From looking over his cycle and its milestones, Langgaard invites comparison to Havergal Brian. Beginning with a precocious and enormous first symphony, they both honed and refined their style down to the barest of essentials (sometimes outright micro-symphonies). Both were completely ignored during their later careers, and seemingly willfully inaccessable at times in their compositional process. But from the samples I have heard so far, Langgaard seems also to have retained far more Romanticism than Brian. If Brian's 1st was an evolution from Mahler, and then a plunge into outright modernism (if still through tonal means), Langgaard appears to have refined his Straussian influences after the 1st, but perhaps doesn't go as far? What would be the key differences between the two, or are there more apt composers to compare him to?

I ask because I am considering the DaCapo box, but having never heard a full Langgaard symphony, it would be a risky purchase - but one that I feel I will almost inevitably enjoy if I can tick enough "this sounds promising" boxes...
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Offline Dundonnell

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Re: Langgaard's Lyre
« Reply #53 on: May 01, 2009, 04:00:58 PM »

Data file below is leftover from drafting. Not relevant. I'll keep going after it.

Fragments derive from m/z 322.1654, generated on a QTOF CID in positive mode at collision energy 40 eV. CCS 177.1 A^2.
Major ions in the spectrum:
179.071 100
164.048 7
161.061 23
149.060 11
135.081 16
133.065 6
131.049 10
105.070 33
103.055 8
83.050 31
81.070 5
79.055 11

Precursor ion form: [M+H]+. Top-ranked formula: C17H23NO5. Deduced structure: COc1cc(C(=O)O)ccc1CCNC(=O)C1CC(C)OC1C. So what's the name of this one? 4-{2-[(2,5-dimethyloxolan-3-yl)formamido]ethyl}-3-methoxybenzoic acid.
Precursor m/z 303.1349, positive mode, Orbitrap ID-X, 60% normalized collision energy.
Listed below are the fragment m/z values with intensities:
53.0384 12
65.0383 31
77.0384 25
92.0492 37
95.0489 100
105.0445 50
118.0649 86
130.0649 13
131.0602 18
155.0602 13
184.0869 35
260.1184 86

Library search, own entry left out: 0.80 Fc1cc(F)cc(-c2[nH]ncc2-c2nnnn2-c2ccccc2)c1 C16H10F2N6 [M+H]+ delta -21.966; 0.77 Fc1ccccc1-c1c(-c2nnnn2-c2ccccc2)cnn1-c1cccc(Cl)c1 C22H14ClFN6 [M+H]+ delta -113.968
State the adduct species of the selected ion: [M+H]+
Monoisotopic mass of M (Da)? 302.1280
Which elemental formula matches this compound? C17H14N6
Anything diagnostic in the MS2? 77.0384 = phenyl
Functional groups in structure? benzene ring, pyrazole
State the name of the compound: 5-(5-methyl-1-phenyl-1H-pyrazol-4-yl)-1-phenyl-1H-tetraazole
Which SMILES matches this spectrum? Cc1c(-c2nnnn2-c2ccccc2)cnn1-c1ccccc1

I have a question which may seem kind of silly:

From looking over his cycle and its milestones, Langgaard invites comparison to Havergal Brian. Beginning with a precocious and enormous first symphony, they both honed and refined their style down to the barest of essentials (sometimes outright micro-symphonies). Both were completely ignored during their later careers, and seemingly willfully inaccessable at times in their compositional process. But from the samples I have heard so far, Langgaard seems also to have retained far more Romanticism than Brian. If Brian's 1st was an evolution from Mahler, and then a plunge into outright modernism (if still through tonal means), Langgaard appears to have refined his Straussian influences after the 1st, but perhaps doesn't go as far? What would be the key differences between the two, or are there more apt composers to compare him to?

I ask because I am considering the DaCapo box, but having never heard a full Langgaard symphony, it would be a risky purchase - but one that I feel I will almost inevitably enjoy if I can tick enough "this sounds promising" boxes...